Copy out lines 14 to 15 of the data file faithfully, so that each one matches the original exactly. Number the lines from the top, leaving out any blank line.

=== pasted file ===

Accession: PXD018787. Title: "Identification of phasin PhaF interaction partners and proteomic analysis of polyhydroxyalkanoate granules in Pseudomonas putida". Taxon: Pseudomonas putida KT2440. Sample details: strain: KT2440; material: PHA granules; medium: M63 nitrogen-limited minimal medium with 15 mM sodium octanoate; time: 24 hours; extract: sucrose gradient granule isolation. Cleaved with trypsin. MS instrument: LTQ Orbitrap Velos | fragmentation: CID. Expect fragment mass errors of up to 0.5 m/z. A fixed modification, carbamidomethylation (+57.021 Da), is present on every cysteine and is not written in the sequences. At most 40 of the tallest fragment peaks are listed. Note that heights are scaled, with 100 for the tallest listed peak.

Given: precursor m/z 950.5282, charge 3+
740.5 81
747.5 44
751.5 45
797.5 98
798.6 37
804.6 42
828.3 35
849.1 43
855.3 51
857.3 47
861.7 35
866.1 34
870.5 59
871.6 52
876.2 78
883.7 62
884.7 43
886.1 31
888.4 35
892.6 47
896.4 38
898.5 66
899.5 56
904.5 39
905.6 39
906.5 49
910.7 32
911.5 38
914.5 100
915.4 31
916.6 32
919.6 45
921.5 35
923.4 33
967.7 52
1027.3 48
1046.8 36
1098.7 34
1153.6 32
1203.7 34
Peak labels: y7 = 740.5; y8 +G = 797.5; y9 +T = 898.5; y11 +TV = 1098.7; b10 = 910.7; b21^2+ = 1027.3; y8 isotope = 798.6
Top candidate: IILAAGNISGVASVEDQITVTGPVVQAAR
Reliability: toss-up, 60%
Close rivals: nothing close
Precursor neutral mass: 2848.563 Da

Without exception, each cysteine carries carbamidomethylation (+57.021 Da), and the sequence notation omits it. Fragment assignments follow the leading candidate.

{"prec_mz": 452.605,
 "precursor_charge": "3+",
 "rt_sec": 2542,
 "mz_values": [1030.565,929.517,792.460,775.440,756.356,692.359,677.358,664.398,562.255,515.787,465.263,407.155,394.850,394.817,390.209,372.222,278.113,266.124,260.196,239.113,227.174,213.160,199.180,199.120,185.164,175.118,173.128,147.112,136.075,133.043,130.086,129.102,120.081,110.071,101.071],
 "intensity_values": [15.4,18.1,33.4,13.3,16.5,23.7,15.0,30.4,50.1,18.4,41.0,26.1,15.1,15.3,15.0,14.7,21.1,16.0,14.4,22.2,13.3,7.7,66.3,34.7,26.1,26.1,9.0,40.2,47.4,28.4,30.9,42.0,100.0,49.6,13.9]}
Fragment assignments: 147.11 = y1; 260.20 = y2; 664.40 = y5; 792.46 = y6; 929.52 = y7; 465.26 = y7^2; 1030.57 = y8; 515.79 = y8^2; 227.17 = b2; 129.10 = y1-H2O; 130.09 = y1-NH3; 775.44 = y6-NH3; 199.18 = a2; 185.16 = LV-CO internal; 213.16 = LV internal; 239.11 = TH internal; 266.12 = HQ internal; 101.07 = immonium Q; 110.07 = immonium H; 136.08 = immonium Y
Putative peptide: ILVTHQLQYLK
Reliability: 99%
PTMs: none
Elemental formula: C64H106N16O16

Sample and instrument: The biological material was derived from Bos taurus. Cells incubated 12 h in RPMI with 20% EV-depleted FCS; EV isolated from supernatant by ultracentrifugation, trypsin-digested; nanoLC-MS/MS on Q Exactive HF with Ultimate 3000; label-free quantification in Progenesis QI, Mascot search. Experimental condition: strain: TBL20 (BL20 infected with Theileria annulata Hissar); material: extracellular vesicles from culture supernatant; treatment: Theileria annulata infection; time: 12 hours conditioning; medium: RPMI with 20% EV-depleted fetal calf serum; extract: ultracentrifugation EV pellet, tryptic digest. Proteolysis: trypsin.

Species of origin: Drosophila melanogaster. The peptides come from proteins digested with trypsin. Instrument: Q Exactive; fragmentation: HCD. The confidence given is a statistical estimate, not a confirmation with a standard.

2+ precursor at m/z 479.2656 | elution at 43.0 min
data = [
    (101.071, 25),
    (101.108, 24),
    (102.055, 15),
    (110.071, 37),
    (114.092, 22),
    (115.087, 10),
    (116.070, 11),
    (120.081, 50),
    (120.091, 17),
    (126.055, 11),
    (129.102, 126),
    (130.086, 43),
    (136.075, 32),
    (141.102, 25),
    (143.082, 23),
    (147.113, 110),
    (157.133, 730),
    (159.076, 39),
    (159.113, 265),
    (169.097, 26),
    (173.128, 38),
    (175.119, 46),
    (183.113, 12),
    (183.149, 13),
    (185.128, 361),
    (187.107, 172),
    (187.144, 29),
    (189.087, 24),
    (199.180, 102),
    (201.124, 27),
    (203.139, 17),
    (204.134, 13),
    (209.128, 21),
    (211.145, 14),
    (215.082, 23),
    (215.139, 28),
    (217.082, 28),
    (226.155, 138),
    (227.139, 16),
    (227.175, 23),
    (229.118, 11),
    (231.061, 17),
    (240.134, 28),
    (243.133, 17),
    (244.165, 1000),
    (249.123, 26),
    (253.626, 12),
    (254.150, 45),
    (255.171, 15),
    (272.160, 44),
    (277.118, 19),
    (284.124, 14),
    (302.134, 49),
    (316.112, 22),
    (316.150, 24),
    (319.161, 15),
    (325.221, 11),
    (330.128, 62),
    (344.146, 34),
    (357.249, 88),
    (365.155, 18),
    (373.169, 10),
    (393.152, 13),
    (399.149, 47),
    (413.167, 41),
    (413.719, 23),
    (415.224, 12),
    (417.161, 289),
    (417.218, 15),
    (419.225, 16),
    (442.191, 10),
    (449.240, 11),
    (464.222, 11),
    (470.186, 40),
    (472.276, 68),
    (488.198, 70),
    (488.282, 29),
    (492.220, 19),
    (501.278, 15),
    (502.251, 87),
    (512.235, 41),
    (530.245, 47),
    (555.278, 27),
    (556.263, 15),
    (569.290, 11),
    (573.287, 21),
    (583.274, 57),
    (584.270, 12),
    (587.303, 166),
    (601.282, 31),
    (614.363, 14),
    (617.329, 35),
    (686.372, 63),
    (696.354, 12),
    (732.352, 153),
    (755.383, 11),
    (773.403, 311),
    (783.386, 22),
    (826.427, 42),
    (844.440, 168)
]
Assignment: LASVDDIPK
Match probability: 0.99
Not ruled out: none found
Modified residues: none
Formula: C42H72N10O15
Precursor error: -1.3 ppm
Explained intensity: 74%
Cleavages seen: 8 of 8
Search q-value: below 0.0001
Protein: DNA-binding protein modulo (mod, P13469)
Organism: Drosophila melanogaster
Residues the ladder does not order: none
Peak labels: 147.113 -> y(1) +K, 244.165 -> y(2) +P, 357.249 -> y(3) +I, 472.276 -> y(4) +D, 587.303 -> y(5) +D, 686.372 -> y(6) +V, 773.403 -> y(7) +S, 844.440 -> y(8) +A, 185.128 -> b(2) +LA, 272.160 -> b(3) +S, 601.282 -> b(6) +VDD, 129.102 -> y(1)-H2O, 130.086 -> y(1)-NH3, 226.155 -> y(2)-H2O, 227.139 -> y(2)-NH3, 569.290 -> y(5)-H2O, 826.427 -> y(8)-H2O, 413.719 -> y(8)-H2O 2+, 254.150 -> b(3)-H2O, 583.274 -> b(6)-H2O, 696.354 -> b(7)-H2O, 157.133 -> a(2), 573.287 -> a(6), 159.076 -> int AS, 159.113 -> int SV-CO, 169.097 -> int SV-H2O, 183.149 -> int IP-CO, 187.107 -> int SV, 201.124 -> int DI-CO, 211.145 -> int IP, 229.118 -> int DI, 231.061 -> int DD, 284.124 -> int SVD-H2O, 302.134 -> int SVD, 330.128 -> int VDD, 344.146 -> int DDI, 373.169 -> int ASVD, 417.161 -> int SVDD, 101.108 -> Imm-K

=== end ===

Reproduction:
866.1 34
870.5 59